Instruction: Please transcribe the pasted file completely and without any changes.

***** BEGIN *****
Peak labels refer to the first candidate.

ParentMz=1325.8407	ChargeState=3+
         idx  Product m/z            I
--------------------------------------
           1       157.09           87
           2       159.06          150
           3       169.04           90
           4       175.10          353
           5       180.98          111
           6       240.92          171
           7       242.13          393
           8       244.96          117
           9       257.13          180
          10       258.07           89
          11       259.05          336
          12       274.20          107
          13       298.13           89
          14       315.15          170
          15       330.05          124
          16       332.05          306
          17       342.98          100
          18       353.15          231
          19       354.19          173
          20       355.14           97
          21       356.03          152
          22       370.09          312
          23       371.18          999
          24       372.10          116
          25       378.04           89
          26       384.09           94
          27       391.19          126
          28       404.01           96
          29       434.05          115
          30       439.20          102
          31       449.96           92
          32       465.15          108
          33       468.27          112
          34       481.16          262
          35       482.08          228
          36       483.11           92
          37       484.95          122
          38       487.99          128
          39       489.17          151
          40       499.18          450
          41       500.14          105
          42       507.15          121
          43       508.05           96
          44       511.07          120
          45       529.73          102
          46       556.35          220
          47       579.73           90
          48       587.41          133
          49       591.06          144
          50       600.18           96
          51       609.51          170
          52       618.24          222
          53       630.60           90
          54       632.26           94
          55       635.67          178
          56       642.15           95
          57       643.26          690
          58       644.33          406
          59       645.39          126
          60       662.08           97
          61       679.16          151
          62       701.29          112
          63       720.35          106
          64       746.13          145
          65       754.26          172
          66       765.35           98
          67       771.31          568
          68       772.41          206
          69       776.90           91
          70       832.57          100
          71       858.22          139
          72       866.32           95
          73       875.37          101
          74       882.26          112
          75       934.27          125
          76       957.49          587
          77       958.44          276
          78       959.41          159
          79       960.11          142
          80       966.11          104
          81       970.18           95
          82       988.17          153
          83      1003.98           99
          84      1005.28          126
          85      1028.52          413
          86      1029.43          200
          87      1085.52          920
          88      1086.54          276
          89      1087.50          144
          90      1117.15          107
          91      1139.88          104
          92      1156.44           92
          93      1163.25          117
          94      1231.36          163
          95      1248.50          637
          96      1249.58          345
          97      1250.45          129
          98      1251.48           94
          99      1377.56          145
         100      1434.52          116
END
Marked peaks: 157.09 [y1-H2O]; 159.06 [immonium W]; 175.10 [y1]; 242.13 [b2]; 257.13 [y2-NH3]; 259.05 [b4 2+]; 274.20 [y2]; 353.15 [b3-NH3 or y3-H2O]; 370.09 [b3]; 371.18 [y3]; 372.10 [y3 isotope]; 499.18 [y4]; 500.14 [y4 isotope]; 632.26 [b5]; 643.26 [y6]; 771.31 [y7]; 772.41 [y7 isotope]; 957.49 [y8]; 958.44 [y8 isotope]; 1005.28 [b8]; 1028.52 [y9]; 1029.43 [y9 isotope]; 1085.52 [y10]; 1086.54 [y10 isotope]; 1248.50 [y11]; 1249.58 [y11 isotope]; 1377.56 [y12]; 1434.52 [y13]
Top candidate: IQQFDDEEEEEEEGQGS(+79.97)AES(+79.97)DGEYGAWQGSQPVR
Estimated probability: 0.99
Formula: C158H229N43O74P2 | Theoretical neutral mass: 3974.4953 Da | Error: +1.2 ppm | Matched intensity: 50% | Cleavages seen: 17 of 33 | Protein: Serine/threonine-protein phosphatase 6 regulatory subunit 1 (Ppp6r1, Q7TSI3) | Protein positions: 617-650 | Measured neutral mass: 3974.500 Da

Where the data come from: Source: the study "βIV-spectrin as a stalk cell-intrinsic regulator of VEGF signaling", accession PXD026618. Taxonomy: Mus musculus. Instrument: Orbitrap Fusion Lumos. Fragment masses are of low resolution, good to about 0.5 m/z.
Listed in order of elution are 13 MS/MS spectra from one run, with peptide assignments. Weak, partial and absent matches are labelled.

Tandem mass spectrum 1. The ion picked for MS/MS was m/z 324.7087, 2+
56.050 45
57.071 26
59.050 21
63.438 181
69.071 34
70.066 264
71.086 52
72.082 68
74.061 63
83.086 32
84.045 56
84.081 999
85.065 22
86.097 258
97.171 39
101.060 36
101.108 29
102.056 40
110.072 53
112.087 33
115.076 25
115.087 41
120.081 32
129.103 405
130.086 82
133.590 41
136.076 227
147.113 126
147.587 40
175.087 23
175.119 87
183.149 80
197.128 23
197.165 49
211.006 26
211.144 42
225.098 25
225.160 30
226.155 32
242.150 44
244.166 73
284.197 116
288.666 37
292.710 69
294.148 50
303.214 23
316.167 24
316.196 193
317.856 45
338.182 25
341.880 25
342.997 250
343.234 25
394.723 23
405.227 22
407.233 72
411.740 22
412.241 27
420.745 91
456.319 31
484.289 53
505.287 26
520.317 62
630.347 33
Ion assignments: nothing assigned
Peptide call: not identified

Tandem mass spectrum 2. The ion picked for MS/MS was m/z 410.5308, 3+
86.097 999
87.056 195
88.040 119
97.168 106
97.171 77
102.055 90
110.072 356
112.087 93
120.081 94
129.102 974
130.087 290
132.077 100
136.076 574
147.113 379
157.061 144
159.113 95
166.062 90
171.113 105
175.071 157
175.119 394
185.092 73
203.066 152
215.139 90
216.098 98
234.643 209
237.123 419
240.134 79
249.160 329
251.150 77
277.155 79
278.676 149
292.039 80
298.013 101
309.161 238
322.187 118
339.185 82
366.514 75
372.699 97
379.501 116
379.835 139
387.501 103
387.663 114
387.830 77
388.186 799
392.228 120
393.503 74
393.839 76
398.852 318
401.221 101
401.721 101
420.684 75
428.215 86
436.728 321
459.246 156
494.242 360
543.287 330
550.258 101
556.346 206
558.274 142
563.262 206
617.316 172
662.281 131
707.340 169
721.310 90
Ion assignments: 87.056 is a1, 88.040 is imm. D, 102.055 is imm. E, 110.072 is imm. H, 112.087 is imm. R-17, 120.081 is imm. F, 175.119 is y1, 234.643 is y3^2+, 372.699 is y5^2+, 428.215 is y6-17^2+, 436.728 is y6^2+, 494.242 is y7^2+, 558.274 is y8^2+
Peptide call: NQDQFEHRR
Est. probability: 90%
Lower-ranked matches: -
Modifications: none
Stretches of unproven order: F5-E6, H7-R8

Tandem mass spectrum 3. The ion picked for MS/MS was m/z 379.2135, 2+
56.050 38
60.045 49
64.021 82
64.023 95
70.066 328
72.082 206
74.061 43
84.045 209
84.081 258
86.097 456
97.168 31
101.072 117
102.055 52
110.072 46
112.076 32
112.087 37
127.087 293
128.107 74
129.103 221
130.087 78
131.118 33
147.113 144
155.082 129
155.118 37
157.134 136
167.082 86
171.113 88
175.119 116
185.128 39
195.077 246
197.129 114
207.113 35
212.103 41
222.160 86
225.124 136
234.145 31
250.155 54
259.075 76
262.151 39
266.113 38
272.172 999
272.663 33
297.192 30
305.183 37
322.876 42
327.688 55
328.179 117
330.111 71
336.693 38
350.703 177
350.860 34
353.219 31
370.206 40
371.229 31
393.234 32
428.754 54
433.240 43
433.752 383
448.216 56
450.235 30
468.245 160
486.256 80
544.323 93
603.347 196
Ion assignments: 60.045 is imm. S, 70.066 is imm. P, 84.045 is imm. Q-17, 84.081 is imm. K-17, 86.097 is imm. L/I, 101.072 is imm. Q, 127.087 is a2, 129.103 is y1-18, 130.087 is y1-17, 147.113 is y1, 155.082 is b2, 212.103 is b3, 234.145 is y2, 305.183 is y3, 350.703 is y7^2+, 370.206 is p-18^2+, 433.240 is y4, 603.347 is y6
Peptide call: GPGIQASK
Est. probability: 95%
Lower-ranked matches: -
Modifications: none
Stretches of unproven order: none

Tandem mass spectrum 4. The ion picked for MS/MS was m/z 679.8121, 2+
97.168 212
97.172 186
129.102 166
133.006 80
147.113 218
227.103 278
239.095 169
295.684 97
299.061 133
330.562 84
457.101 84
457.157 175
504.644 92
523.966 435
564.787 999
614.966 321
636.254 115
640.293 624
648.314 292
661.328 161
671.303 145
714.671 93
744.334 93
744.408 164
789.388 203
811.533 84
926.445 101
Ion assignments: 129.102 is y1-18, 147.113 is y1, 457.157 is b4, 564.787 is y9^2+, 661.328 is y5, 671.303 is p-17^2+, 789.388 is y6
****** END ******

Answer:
Peak labels refer to the first candidate.

ParentMz=1325.8407	ChargeState=3+
         idx  Product m/z            I
--------------------------------------
           1       157.09           87
           2       159.06          150
           3       169.04           90
           4       175.10          353
           5       180.98          111
           6       240.92          171
           7       242.13          393
           8       244.96          117
           9       257.13          180
          10       258.07           89
          11       259.05          336
          12       274.20          107
          13       298.13           89
          14       315.15          170
          15       330.05          124
          16       332.05          306
          17       342.98          100
          18       353.15          231
          19       354.19          173
          20       355.14           97
          21       356.03          152
          22       370.09          312
          23       371.18          999
          24       372.10          116
          25       378.04           89
          26       384.09           94
          27       391.19          126
          28       404.01           96
          29       434.05          115
          30       439.20          102
          31       449.96           92
          32       465.15          108
          33       468.27          112
          34       481.16          262
          35       482.08          228
          36       483.11           92
          37       484.95          122
          38       487.99          128
          39       489.17          151
          40       499.18          450
          41       500.14          105
          42       507.15          121
          43       508.05           96
          44       511.07          120
          45       529.73          102
          46       556.35          220
          47       579.73           90
          48       587.41          133
          49       591.06          144
          50       600.18           96
          51       609.51          170
          52       618.24          222
          53       630.60           90
          54       632.26           94
          55       635.67          178
          56       642.15           95
          57       643.26          690
          58       644.33          406
          59       645.39          126
          60       662.08           97
          61       679.16          151
          62       701.29          112
          63       720.35          106
          64       746.13          145
          65       754.26          172
          66       765.35           98
          67       771.31          568
          68       772.41          206
          69       776.90           91
          70       832.57          100
          71       858.22          139
          72       866.32           95
          73       875.37          101
          74       882.26          112
          75       934.27          125
          76       957.49          587
          77       958.44          276
          78       959.41          159
          79       960.11          142
          80       966.11          104
          81       970.18           95
          82       988.17          153
          83      1003.98           99
          84      1005.28          126
          85      1028.52          413
          86      1029.43          200
          87      1085.52          920
          88      1086.54          276
          89      1087.50          144
          90      1117.15          107
          91      1139.88          104
          92      1156.44           92
          93      1163.25          117
          94      1231.36          163
          95      1248.50          637
          96      1249.58          345
          97      1250.45          129
          98      1251.48           94
          99      1377.56          145
         100      1434.52          116
END
Marked peaks: 157.09 [y1-H2O]; 159.06 [immonium W]; 175.10 [y1]; 242.13 [b2]; 257.13 [y2-NH3]; 259.05 [b4 2+]; 274.20 [y2]; 353.15 [b3-NH3 or y3-H2O]; 370.09 [b3]; 371.18 [y3]; 372.10 [y3 isotope]; 499.18 [y4]; 500.14 [y4 isotope]; 632.26 [b5]; 643.26 [y6]; 771.31 [y7]; 772.41 [y7 isotope]; 957.49 [y8]; 958.44 [y8 isotope]; 1005.28 [b8]; 1028.52 [y9]; 1029.43 [y9 isotope]; 1085.52 [y10]; 1086.54 [y10 isotope]; 1248.50 [y11]; 1249.58 [y11 isotope]; 1377.56 [y12]; 1434.52 [y13]
Top candidate: IQQFDDEEEEEEEGQGS(+79.97)AES(+79.97)DGEYGAWQGSQPVR
Estimated probability: 0.99
Formula: C158H229N43O74P2 | Theoretical neutral mass: 3974.4953 Da | Error: +1.2 ppm | Matched intensity: 50% | Cleavages seen: 17 of 33 | Protein: Serine/threonine-protein phosphatase 6 regulatory subunit 1 (Ppp6r1, Q7TSI3) | Protein positions: 617-650 | Measured neutral mass: 3974.500 Da

Where the data come from: Source: the study "βIV-spectrin as a stalk cell-intrinsic regulator of VEGF signaling", accession PXD026618. Taxonomy: Mus musculus. Instrument: Orbitrap Fusion Lumos. Fragment masses are of low resolution, good to about 0.5 m/z.
Listed in order of elution are 13 MS/MS spectra from one run, with peptide assignments. Weak, partial and absent matches are labelled.

Tandem mass spectrum 1. The ion picked for MS/MS was m/z 324.7087, 2+
56.050 45
57.071 26
59.050 21
63.438 181
69.071 34
70.066 264
71.086 52
72.082 68
74.061 63
83.086 32
84.045 56
84.081 999
85.065 22
86.097 258
97.171 39
101.060 36
101.108 29
102.056 40
110.072 53
112.087 33
115.076 25
115.087 41
120.081 32
129.103 405
130.086 82
133.590 41
136.076 227
147.113 126
147.587 40
175.087 23
175.119 87
183.149 80
197.128 23
197.165 49
211.006 26
211.144 42
225.098 25
225.160 30
226.155 32
242.150 44
244.166 73
284.197 116
288.666 37
292.710 69
294.148 50
303.214 23
316.167 24
316.196 193
317.856 45
338.182 25
341.880 25
342.997 250
343.234 25
394.723 23
405.227 22
407.233 72
411.740 22
412.241 27
420.745 91
456.319 31
484.289 53
505.287 26
520.317 62
630.347 33
Ion assignments: nothing assigned
Peptide call: not identified

Tandem mass spectrum 2. The ion picked for MS/MS was m/z 410.5308, 3+
86.097 999
87.056 195
88.040 119
97.168 106
97.171 77
102.055 90
110.072 356
112.087 93
120.081 94
129.102 974
130.087 290
132.077 100
136.076 574
147.113 379
157.061 144
159.113 95
166.062 90
171.113 105
175.071 157
175.119 394
185.092 73
203.066 152
215.139 90
216.098 98
234.643 209
237.123 419
240.134 79
249.160 329
251.150 77
277.155 79
278.676 149
292.039 80
298.013 101
309.161 238
322.187 118
339.185 82
366.514 75
372.699 97
379.501 116
379.835 139
387.501 103
387.663 114
387.830 77
388.186 799
392.228 120
393.503 74
393.839 76
398.852 318
401.221 101
401.721 101
420.684 75
428.215 86
436.728 321
459.246 156
494.242 360
543.287 330
550.258 101
556.346 206
558.274 142
563.262 206
617.316 172
662.281 131
707.340 169
721.310 90
Ion assignments: 87.056 is a1, 88.040 is imm. D, 102.055 is imm. E, 110.072 is imm. H, 112.087 is imm. R-17, 120.081 is imm. F, 175.119 is y1, 234.643 is y3^2+, 372.699 is y5^2+, 428.215 is y6-17^2+, 436.728 is y6^2+, 494.242 is y7^2+, 558.274 is y8^2+
Peptide call: NQDQFEHRR
Est. probability: 90%
Lower-ranked matches: -
Modifications: none
Stretches of unproven order: F5-E6, H7-R8

Tandem mass spectrum 3. The ion picked for MS/MS was m/z 379.2135, 2+
56.050 38
60.045 49
64.021 82
64.023 95
70.066 328
72.082 206
74.061 43
84.045 209
84.081 258
86.097 456
97.168 31
101.072 117
102.055 52
110.072 46
112.076 32
112.087 37
127.087 293
128.107 74
129.103 221
130.087 78
131.118 33
147.113 144
155.082 129
155.118 37
157.134 136
167.082 86
171.113 88
175.119 116
185.128 39
195.077 246
197.129 114
207.113 35
212.103 41
222.160 86
225.124 136
234.145 31
250.155 54
259.075 76
262.151 39
266.113 38
272.172 999
272.663 33
297.192 30
305.183 37
322.876 42
327.688 55
328.179 117
330.111 71
336.693 38
350.703 177
350.860 34
353.219 31
370.206 40
371.229 31
393.234 32
428.754 54
433.240 43
433.752 383
448.216 56
450.235 30
468.245 160
486.256 80
544.323 93
603.347 196
Ion assignments: 60.045 is imm. S, 70.066 is imm. P, 84.045 is imm. Q-17, 84.081 is imm. K-17, 86.097 is imm. L/I, 101.072 is imm. Q, 127.087 is a2, 129.103 is y1-18, 130.087 is y1-17, 147.113 is y1, 155.082 is b2, 212.103 is b3, 234.145 is y2, 305.183 is y3, 350.703 is y7^2+, 370.206 is p-18^2+, 433.240 is y4, 603.347 is y6
Peptide call: GPGIQASK
Est. probability: 95%
Lower-ranked matches: -
Modifications: none
Stretches of unproven order: none

Tandem mass spectrum 4. The ion picked for MS/MS was m/z 679.8121, 2+
97.168 212
97.172 186
129.102 166
133.006 80
147.113 218
227.103 278
239.095 169
295.684 97
299.061 133
330.562 84
457.101 84
457.157 175
504.644 92
523.966 435
564.787 999
614.966 321
636.254 115
640.293 624
648.314 292
661.328 161
671.303 145
714.671 93
744.334 93
744.408 164
789.388 203
811.533 84
926.445 101
Ion assignments: 129.102 is y1-18, 147.113 is y1, 457.157 is b4, 564.787 is y9^2+, 661.328 is y5, 671.303 is p-17^2+, 789.388 is y6